Beyond the anecdotes of local employers, the Wisconsin and Milwaukee labor markets show no statistical evidence of a skills shortage:
Wages: If Wisconsin employers were encountering a shortage of skilled labor, wages would be going up, but in Wisconsin real wages have declined since 2000. By contrast, in states such as North Dakota and Wyoming, where there really is demand for and a shortage of skilled labor, caused by a boom in the energy sector, real wages have jumped by double digits since 2000. Wisconsin wage "growth" also lags the national rate, another sign that there is no labor shortage here.
Hours: In contrast to states with tight labor markets such as North Dakota, there is no evidence that Wisconsin employers are adding hours to their existing workforce, to compensate for an alleged skilled labor shortage. Average weekly hours worked in Wisconsin are down 4.3 percent compared to 2000.
Occupational Projections: Although promoters of the skills gap idea claim that the skills requirements of future jobs will vastly outstrip the skills and education of Wisconsin workers, occupational projections for the state reveal that 70 percent of projected openings through 2020 will be in jobs requiring a high school diploma or less.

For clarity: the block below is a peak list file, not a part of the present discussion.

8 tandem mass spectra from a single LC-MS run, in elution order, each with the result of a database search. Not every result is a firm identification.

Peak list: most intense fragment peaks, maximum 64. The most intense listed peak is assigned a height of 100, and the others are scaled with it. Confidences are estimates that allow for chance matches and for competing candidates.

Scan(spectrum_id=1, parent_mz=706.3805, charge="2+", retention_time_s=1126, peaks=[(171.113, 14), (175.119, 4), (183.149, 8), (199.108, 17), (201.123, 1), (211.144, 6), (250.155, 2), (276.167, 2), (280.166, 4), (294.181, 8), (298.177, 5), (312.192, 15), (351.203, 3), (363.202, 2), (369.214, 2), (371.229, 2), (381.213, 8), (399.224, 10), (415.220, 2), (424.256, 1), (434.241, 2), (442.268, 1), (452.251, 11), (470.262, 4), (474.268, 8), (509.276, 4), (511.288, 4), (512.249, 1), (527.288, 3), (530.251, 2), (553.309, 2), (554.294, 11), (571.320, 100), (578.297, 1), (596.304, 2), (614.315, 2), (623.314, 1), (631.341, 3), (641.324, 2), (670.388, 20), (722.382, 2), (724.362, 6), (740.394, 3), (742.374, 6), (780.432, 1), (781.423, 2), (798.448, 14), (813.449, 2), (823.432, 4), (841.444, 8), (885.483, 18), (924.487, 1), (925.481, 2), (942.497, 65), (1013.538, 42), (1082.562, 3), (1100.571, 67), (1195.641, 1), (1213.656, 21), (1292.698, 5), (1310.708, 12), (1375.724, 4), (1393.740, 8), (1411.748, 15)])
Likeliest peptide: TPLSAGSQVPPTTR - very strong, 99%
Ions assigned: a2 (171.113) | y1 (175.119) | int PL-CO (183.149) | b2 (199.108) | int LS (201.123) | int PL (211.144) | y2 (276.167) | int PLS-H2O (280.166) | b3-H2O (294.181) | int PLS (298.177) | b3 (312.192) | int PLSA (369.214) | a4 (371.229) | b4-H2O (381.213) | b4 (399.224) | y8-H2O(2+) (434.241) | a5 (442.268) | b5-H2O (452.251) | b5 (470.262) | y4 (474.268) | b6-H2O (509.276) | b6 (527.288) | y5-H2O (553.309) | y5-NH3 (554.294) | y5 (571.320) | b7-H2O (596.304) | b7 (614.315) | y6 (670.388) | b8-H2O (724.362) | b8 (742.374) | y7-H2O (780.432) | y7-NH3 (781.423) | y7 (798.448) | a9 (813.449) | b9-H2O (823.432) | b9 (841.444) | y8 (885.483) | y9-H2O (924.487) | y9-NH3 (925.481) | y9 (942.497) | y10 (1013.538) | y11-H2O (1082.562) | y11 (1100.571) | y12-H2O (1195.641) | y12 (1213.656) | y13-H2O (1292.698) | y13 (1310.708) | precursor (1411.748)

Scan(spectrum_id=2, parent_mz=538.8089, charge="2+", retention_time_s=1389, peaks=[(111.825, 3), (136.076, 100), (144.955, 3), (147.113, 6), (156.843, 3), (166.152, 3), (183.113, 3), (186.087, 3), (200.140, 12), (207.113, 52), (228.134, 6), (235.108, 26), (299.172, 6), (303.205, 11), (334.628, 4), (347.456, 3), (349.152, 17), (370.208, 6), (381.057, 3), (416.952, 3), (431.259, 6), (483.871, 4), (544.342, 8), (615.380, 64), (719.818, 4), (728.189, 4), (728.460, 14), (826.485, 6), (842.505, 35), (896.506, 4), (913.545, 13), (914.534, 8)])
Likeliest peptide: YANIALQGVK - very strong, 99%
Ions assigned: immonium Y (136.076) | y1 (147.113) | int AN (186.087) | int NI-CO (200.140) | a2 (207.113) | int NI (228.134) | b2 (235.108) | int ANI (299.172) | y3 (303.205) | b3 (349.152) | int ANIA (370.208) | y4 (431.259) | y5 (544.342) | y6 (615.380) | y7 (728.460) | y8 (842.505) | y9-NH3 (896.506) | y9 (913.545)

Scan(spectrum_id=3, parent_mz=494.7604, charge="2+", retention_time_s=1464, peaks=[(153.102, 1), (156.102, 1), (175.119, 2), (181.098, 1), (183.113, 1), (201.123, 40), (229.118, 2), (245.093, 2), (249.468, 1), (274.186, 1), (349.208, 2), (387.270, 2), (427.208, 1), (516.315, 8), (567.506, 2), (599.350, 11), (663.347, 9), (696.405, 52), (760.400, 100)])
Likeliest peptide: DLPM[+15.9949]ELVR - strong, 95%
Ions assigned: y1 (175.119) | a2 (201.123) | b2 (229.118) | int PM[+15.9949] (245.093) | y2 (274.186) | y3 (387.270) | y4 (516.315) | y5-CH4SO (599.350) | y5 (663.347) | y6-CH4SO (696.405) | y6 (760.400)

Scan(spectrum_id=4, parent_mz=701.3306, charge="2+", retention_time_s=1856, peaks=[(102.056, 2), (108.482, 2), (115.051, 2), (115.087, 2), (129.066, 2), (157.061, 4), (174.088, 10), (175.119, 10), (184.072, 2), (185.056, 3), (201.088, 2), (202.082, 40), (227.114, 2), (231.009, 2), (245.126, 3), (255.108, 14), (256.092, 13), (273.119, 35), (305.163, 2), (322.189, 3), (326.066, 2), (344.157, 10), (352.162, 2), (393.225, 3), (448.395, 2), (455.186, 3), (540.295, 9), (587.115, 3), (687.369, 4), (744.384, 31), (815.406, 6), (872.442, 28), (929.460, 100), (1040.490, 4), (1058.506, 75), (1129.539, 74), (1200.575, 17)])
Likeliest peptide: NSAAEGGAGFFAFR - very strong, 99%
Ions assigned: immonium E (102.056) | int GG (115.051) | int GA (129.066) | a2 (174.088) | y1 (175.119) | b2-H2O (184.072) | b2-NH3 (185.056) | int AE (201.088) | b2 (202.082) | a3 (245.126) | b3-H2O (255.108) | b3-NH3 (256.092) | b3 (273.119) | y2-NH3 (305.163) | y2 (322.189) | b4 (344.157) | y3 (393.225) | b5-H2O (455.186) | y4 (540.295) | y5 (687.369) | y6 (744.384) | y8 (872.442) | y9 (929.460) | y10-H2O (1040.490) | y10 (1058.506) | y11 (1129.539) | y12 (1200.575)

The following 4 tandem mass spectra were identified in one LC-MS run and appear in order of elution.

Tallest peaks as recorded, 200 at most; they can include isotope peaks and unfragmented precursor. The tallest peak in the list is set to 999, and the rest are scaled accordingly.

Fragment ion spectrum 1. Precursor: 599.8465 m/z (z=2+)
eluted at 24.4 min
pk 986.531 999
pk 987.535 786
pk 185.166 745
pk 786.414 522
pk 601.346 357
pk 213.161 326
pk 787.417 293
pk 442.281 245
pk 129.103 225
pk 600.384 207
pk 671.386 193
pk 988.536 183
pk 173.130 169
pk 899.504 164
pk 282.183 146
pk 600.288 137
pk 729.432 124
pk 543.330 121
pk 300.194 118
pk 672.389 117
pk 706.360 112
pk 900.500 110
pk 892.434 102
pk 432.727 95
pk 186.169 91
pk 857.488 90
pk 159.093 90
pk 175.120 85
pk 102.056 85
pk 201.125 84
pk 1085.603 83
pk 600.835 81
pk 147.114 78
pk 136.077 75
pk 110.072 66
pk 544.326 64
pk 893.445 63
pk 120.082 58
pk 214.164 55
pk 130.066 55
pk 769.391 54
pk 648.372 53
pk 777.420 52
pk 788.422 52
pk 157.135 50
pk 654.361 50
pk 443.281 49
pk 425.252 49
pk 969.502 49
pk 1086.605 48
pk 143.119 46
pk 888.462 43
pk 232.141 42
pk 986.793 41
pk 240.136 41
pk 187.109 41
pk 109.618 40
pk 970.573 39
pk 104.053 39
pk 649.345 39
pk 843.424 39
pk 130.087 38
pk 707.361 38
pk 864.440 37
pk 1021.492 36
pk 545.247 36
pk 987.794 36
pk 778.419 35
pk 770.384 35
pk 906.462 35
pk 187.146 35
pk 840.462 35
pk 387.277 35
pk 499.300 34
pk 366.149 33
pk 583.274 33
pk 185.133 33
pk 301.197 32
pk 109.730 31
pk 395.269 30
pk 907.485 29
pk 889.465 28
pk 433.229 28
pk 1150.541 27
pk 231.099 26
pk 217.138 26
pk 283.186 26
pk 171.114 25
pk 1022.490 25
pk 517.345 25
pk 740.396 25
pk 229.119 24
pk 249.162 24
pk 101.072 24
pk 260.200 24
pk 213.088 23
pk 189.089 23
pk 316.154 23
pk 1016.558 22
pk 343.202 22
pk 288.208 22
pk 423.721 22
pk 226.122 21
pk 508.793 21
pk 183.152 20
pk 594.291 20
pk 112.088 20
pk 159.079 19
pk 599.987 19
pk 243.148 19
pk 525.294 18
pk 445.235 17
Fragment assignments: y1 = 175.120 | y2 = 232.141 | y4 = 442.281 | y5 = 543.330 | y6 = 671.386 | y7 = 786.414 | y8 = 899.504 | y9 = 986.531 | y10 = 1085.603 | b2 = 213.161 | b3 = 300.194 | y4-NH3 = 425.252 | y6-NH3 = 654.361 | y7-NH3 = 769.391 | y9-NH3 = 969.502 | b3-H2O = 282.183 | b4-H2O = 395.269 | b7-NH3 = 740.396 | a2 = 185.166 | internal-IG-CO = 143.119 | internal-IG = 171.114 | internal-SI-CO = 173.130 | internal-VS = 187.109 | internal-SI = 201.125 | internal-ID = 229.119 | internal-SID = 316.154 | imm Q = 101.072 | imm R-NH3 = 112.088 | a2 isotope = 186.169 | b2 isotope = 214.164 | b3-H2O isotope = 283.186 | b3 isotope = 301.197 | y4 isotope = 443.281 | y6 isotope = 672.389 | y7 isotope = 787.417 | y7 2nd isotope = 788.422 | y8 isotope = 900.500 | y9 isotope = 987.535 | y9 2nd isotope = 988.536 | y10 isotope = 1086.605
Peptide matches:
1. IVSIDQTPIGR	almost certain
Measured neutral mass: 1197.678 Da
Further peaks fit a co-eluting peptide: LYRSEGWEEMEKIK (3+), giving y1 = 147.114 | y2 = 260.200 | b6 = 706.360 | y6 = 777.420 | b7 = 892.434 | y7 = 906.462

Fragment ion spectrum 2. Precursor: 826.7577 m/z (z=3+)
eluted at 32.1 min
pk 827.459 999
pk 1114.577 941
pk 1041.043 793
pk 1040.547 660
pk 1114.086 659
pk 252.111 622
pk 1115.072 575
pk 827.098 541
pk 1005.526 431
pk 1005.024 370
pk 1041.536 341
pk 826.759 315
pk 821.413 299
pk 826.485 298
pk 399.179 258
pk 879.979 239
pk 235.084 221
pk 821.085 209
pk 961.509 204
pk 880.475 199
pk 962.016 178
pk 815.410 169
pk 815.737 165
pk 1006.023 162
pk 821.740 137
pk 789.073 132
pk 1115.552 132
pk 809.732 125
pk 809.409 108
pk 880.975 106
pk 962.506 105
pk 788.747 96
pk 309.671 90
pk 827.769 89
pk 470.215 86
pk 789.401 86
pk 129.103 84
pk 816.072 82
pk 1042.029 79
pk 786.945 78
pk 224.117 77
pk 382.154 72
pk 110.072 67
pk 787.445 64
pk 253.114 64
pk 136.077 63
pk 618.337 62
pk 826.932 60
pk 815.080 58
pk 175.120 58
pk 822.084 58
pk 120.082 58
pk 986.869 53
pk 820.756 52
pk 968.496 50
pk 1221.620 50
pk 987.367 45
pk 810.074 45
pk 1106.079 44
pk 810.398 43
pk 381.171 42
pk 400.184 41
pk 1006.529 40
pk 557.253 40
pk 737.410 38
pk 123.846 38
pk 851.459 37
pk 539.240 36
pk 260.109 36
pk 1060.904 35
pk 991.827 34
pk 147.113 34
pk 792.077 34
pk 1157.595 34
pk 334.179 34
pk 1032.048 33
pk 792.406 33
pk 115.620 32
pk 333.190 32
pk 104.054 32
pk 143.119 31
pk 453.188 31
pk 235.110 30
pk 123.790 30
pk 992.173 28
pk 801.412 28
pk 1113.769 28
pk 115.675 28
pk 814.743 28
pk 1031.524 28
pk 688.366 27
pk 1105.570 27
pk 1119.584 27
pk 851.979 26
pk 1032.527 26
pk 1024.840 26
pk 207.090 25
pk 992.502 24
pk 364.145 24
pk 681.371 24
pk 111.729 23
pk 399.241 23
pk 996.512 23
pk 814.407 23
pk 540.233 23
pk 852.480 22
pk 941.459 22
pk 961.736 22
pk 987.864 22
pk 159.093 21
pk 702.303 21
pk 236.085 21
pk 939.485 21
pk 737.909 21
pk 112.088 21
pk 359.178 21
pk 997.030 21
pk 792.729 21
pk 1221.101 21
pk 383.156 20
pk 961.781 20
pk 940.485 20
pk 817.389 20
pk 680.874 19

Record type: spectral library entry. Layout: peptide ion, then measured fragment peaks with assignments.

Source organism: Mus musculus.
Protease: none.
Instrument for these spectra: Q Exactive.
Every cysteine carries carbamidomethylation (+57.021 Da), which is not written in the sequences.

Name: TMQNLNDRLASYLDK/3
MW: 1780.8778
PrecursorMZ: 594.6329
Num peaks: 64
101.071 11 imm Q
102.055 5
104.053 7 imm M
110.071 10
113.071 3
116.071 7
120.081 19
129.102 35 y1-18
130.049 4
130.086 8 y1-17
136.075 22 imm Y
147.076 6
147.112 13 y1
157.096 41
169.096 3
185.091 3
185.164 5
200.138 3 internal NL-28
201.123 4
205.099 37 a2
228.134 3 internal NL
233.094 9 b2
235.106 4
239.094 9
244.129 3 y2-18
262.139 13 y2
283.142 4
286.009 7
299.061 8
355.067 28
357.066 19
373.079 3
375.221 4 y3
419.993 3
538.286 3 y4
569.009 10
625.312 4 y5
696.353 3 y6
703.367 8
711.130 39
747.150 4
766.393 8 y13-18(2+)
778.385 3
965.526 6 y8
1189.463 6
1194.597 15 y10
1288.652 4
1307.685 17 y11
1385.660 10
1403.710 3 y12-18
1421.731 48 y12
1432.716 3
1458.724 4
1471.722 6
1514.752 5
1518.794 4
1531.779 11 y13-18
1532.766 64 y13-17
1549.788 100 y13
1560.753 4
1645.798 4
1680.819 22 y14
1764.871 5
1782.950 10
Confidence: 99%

Underemployment and Workforce Overqualification: In reality, Wisconsin and Milwaukee suffer from the opposite of a skills gap: an economy that generates too few quality jobs and a labor market that is characterized by the underemployment and overqualification of skilled and educated workers. 25 percent of Milwaukee's retail salespersons hold college degrees (up from 11 percent in 2000); 60 percent of Wisconsin's parking lot attendants have had some post-secondary education. The "job gap" has created a skills mismatch of sorts in the Wisconsin and Milwaukee labor markets, but it is the inverse of the one commonly put forward: it is a mismatch of too many highly educated workers chasing too few "good jobs."
Rising Human Capital: Contrary to skills gap rhetoric, educational attainment has increased dramatically in Wisconsin and Milwaukee over the past decades. Nearly 90 percent of Milwaukee's adult population holds a high school diploma (up from 50 percent in 1970), and 31 percent hold at least a bachelor's degree (up from 11 percent in 1970). Gains in UW-Milwaukee The Skills Gap and Unemployment in Wisconsin 6 educational attainment have occurred for all racial and ethnic groups. All data point to consistently rising human capital formation in Wisconsin and Milwaukee.